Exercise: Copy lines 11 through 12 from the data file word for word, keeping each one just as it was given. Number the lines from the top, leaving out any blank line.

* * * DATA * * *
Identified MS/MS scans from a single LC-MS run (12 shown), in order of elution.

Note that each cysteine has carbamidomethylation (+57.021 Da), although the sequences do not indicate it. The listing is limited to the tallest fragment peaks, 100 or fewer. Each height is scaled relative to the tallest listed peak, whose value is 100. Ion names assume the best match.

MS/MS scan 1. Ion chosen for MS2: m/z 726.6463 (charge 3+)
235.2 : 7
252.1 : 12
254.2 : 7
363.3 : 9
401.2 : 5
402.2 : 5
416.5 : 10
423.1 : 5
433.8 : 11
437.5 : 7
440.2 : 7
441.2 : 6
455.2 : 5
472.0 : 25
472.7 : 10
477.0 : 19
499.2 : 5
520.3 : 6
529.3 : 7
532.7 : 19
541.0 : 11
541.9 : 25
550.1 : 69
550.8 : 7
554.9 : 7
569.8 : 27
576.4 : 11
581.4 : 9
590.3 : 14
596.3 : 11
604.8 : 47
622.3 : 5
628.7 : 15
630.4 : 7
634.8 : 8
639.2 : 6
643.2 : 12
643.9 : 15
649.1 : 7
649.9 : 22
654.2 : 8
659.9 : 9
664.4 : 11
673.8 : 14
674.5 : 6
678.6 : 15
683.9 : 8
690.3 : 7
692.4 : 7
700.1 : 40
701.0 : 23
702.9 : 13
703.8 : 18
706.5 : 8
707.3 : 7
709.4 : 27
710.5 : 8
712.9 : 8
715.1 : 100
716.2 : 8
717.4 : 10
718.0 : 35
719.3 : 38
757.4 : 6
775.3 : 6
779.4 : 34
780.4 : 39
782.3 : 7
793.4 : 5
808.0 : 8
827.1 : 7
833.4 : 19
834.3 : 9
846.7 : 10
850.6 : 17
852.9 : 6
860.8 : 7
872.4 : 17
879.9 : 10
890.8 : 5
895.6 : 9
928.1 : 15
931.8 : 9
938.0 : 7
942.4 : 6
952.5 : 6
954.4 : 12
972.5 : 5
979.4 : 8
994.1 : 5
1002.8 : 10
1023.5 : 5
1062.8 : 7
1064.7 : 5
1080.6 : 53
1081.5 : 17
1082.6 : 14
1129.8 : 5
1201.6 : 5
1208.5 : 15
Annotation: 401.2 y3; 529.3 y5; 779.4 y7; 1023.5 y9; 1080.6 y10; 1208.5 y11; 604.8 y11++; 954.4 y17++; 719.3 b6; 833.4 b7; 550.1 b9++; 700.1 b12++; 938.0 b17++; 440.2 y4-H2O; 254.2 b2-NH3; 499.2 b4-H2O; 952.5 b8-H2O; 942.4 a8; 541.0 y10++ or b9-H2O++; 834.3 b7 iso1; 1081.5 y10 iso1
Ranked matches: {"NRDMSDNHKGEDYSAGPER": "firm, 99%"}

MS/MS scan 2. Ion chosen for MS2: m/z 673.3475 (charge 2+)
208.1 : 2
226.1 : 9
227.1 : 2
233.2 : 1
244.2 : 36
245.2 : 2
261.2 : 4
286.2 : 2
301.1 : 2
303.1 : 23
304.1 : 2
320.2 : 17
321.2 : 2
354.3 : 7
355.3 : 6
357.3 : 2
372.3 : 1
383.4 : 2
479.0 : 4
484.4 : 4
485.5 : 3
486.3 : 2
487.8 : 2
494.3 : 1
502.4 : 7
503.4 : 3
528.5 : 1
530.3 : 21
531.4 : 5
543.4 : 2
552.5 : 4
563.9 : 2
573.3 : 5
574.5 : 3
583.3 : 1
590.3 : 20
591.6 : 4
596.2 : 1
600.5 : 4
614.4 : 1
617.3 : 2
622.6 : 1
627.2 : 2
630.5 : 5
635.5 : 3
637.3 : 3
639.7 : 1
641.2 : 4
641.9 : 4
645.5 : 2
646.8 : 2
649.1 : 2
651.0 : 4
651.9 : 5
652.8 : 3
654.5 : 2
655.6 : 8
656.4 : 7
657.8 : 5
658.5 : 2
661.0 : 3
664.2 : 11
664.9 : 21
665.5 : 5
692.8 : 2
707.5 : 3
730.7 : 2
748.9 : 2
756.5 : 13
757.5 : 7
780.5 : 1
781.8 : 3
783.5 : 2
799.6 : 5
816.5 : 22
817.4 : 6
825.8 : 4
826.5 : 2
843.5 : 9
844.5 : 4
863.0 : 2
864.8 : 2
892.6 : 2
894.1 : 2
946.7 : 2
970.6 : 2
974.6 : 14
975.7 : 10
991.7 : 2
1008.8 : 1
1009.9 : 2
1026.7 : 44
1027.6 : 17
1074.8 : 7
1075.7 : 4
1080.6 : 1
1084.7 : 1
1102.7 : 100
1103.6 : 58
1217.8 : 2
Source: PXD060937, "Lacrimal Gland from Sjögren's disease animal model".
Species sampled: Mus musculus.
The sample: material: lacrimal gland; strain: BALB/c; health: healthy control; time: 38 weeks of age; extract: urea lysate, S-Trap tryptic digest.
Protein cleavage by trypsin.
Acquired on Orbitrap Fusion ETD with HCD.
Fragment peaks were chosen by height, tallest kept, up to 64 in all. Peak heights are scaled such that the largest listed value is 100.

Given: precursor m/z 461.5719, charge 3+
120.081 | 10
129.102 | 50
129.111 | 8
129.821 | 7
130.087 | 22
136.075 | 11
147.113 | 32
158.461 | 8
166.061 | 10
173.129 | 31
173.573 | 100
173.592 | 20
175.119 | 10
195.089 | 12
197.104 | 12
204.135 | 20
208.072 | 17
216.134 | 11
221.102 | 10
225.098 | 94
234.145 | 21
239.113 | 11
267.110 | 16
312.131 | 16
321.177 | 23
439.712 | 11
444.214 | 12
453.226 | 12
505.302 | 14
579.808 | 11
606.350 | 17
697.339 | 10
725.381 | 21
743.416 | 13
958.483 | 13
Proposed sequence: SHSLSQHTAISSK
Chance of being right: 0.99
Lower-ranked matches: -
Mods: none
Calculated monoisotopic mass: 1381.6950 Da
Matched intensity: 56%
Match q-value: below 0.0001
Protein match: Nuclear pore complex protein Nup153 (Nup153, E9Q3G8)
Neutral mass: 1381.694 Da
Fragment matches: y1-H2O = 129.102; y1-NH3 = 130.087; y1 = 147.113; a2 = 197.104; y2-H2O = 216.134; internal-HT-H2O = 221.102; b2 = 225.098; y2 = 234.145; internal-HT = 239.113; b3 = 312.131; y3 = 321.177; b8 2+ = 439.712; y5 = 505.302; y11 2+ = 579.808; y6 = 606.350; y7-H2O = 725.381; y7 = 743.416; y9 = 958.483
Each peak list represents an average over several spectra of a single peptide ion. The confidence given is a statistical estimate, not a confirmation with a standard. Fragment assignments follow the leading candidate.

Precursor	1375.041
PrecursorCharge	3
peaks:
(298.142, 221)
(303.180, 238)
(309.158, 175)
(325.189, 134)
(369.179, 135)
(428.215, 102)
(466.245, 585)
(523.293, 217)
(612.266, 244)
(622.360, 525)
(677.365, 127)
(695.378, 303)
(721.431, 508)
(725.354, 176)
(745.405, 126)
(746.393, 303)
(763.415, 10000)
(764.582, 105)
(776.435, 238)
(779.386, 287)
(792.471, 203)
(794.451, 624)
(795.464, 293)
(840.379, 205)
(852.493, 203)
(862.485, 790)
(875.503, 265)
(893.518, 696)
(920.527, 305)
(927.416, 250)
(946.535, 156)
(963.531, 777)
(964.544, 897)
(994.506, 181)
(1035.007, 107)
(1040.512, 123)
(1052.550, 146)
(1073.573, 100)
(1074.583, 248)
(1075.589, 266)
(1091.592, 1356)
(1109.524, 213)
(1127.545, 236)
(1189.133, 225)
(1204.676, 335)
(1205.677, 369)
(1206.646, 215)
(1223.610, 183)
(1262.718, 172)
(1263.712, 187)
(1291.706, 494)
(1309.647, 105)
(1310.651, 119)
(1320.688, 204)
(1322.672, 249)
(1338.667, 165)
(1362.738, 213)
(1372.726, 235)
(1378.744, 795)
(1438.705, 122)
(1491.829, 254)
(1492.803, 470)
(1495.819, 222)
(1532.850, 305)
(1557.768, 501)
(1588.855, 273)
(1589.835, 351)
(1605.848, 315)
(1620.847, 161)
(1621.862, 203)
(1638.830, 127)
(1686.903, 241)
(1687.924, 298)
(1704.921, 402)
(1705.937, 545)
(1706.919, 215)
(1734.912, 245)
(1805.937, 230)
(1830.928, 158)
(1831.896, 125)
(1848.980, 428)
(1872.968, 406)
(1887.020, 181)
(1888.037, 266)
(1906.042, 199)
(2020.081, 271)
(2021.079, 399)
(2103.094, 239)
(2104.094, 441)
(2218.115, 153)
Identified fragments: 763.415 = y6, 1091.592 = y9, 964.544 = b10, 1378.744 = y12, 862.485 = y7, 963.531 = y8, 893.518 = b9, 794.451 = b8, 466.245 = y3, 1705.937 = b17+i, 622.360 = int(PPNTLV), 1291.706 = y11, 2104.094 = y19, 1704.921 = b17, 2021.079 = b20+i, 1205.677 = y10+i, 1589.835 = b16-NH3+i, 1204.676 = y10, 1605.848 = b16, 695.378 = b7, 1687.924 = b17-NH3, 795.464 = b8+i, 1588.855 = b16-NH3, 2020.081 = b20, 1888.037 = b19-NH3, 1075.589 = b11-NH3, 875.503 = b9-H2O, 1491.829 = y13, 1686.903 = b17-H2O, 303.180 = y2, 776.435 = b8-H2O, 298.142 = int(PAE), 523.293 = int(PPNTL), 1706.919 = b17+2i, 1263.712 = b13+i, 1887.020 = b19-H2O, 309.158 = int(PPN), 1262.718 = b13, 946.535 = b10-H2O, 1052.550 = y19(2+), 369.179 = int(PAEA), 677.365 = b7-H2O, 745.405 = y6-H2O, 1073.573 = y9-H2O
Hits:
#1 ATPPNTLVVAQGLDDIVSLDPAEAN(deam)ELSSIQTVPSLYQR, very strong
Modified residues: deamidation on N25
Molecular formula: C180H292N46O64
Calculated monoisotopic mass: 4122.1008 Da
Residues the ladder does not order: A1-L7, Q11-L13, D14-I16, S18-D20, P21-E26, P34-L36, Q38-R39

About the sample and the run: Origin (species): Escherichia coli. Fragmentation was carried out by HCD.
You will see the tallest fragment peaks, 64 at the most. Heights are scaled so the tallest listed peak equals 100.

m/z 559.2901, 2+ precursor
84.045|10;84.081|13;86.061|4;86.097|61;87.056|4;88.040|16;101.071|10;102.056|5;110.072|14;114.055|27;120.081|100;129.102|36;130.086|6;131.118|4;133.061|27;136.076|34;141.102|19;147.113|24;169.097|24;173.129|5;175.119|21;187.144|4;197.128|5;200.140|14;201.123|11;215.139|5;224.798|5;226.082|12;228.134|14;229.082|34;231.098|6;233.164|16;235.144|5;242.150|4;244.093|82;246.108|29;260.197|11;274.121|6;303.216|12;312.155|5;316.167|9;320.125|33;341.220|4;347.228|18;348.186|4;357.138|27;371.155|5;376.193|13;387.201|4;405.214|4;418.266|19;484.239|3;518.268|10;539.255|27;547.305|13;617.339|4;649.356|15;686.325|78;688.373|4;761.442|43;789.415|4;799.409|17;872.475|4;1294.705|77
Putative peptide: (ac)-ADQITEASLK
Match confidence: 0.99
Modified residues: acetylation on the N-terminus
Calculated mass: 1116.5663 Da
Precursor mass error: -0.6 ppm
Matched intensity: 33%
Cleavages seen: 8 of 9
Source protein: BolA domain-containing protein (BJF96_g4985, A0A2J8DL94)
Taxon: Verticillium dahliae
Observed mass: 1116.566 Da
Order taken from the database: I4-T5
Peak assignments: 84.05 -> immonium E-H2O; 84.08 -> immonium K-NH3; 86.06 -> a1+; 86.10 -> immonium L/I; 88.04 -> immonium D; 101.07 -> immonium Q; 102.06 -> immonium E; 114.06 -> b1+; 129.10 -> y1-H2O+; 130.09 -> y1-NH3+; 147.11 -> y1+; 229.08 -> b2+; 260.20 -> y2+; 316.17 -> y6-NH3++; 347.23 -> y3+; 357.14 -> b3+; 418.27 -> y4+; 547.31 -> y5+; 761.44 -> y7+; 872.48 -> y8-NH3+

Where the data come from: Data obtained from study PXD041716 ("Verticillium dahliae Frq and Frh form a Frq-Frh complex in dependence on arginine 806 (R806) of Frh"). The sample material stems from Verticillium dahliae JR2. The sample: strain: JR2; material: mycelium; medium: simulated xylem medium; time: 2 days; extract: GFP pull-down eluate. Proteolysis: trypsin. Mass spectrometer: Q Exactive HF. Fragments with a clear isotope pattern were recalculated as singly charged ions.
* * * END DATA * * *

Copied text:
423.1 : 5
433.8 : 11